As global supply chains continue to evolve, and as e-commerce and omni-channel continue to put more and more pressure on our operations, demand for experienced (and certified) logistics and supply chain managers is increasing exponentially (Logistics & Supply Chain Education: Opportunity Abounds).

Given I am a leader in APICS (offers excellent supply chain certifications) and the world’s best WMS Sales Engineer (I help people buy solutions by educating them on possibilities), I may suffer from the frequency illusion of lifelong learning, education and training. But, it seems everyone is preaching the benefits of lifelong learning and professional certifications. Tom Derry, President and CEO, Institute for Supply Management (an APICS sister association) introduced a checklist to get you started thinking about the best course of action for supply chain certification (Pursuing a Certificate? Learn Before You Act):

  1. Know the difference between a certificate and a professional certification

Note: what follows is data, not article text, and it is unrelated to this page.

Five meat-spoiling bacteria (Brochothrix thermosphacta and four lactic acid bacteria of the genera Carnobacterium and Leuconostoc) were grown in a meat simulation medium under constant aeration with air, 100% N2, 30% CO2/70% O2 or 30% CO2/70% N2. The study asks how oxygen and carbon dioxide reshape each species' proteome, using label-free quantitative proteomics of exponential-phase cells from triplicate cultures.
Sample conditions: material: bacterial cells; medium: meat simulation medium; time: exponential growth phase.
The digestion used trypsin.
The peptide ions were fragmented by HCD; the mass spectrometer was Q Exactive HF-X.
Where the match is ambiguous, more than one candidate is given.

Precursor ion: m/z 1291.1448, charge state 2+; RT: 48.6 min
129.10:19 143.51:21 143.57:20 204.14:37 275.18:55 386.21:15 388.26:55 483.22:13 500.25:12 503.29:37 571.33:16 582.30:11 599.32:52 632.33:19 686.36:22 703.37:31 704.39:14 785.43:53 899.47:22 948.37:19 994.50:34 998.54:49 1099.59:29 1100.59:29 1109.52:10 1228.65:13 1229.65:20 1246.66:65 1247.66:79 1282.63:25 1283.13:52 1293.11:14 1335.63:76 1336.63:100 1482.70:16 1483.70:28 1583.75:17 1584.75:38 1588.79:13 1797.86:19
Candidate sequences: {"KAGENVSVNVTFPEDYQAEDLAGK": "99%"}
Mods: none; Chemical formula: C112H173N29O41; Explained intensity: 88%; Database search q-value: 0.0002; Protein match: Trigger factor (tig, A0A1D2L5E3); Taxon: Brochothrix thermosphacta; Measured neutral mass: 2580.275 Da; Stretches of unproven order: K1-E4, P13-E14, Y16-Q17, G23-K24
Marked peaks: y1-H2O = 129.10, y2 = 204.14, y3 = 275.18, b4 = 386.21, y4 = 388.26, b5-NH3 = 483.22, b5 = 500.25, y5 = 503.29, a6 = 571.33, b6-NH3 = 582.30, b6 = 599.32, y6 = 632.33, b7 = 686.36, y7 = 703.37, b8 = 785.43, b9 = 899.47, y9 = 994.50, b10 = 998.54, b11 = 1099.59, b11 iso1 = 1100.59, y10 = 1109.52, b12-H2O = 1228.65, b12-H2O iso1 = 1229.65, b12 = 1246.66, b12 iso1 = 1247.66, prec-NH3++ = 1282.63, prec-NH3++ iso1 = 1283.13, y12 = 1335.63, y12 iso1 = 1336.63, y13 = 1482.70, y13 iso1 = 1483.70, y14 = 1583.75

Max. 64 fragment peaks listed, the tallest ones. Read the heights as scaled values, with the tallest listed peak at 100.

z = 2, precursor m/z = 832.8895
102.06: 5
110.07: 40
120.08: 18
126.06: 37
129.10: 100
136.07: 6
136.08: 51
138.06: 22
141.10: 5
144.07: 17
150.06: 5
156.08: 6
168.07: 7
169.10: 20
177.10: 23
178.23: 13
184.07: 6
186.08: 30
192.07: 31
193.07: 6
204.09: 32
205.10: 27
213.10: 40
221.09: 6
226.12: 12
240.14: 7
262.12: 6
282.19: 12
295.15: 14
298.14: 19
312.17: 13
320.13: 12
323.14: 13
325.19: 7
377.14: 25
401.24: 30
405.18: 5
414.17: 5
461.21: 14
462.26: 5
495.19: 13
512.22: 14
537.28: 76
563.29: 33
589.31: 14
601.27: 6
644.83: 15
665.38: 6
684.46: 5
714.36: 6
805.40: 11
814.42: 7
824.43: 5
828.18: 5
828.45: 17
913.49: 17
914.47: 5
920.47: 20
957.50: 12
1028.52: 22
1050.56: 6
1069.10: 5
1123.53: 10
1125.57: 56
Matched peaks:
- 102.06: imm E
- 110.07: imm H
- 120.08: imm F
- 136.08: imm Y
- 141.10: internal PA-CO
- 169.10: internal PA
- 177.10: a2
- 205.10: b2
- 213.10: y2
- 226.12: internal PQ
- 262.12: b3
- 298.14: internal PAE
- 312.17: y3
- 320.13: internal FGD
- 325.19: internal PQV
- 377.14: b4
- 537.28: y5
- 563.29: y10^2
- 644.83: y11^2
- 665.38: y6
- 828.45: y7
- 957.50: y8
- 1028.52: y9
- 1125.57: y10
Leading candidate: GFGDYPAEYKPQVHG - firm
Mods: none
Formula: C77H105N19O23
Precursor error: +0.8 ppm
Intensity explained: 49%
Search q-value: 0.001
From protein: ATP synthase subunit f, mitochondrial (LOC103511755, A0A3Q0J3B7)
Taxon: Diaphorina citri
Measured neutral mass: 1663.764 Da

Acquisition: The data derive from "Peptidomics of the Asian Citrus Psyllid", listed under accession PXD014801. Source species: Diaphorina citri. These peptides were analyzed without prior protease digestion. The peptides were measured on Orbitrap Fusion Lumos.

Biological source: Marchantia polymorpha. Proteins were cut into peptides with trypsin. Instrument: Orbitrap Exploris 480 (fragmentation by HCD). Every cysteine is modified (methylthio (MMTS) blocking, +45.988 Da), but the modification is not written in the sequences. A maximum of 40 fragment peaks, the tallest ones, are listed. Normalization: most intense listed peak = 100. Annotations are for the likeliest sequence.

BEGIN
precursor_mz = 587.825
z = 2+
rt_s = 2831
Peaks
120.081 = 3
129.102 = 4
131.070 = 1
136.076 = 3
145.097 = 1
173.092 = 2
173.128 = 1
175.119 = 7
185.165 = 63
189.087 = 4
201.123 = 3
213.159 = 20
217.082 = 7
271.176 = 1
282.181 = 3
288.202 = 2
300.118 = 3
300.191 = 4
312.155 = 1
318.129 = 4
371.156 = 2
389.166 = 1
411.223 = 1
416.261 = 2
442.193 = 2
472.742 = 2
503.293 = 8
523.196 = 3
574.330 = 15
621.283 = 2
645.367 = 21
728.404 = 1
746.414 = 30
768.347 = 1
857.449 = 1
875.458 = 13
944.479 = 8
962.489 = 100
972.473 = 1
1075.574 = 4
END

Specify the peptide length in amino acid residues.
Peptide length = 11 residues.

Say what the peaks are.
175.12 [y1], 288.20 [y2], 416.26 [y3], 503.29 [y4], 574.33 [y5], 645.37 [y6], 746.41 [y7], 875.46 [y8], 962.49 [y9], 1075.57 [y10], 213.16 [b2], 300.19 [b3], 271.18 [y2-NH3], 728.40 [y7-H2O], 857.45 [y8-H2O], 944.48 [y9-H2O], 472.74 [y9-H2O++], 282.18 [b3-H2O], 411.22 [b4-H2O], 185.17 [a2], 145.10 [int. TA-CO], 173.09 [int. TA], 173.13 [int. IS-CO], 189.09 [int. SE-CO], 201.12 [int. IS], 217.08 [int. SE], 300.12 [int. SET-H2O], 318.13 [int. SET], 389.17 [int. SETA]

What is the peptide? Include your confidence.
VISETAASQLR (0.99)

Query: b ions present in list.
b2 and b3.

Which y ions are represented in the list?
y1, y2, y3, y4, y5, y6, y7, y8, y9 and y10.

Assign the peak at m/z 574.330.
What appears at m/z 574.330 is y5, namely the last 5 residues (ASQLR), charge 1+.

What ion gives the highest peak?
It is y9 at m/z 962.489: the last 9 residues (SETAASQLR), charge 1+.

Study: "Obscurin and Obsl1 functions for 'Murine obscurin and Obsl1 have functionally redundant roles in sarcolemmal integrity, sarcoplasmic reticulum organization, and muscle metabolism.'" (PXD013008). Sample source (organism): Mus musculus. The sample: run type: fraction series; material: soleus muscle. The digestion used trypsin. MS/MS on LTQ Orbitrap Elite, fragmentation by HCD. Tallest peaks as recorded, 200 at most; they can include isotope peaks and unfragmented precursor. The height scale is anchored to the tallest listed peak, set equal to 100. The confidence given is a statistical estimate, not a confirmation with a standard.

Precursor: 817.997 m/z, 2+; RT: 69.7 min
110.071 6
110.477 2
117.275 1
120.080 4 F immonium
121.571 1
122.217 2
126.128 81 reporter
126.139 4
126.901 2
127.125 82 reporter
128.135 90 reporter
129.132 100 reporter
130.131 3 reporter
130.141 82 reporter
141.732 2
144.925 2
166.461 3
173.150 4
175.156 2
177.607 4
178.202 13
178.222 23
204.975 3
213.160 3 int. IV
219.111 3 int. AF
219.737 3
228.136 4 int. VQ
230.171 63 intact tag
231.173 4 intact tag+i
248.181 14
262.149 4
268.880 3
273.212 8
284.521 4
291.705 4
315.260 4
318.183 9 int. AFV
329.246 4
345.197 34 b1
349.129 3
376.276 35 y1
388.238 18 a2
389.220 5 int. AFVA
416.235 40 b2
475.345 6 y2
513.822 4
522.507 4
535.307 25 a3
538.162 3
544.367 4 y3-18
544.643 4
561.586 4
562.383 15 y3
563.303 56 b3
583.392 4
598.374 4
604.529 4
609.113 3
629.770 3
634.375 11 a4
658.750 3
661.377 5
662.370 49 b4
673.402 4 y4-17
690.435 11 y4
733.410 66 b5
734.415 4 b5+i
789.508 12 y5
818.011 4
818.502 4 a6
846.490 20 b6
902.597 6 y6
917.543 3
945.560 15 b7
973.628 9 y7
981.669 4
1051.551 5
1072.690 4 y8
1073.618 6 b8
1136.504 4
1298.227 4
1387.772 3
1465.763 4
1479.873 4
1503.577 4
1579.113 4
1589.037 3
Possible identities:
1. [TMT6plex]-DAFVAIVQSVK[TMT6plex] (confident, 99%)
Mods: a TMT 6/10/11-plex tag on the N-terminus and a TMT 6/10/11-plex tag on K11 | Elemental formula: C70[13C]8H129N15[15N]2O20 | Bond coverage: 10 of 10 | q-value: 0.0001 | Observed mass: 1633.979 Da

2. Research the organizations offering the certificates or certifications
  3. Talk with supply chain management professional who are certified

The Economist took a bit more in your face approach in an article on Lifelong Learning:

“When education fails to keep pace with technology, the result is inequality. Without the skills to stay useful as innovations arrive, workers suffer-and if enough of them fall behind, society starts to fall apart.”

Southwire, a company from the great state of Georgia, has a pragmatic approach with their 12 for Life partnership. They provide a training and apprenticeship program for at-risk youths in the local communities they serve. The results are improved individuals, improved communities and a better future for manufacturing in Georgia.

If you happen to be reading this in the Atlanta metro, you are in luck. The APICS Atlanta chapter regularly provides opportunities for individuals to network with like-minded professionals, and more importantly start down the path of earning one of the excellent supply chain certifications. I encourage you to connect with APICS Atlanta to learn more about how you can learn more.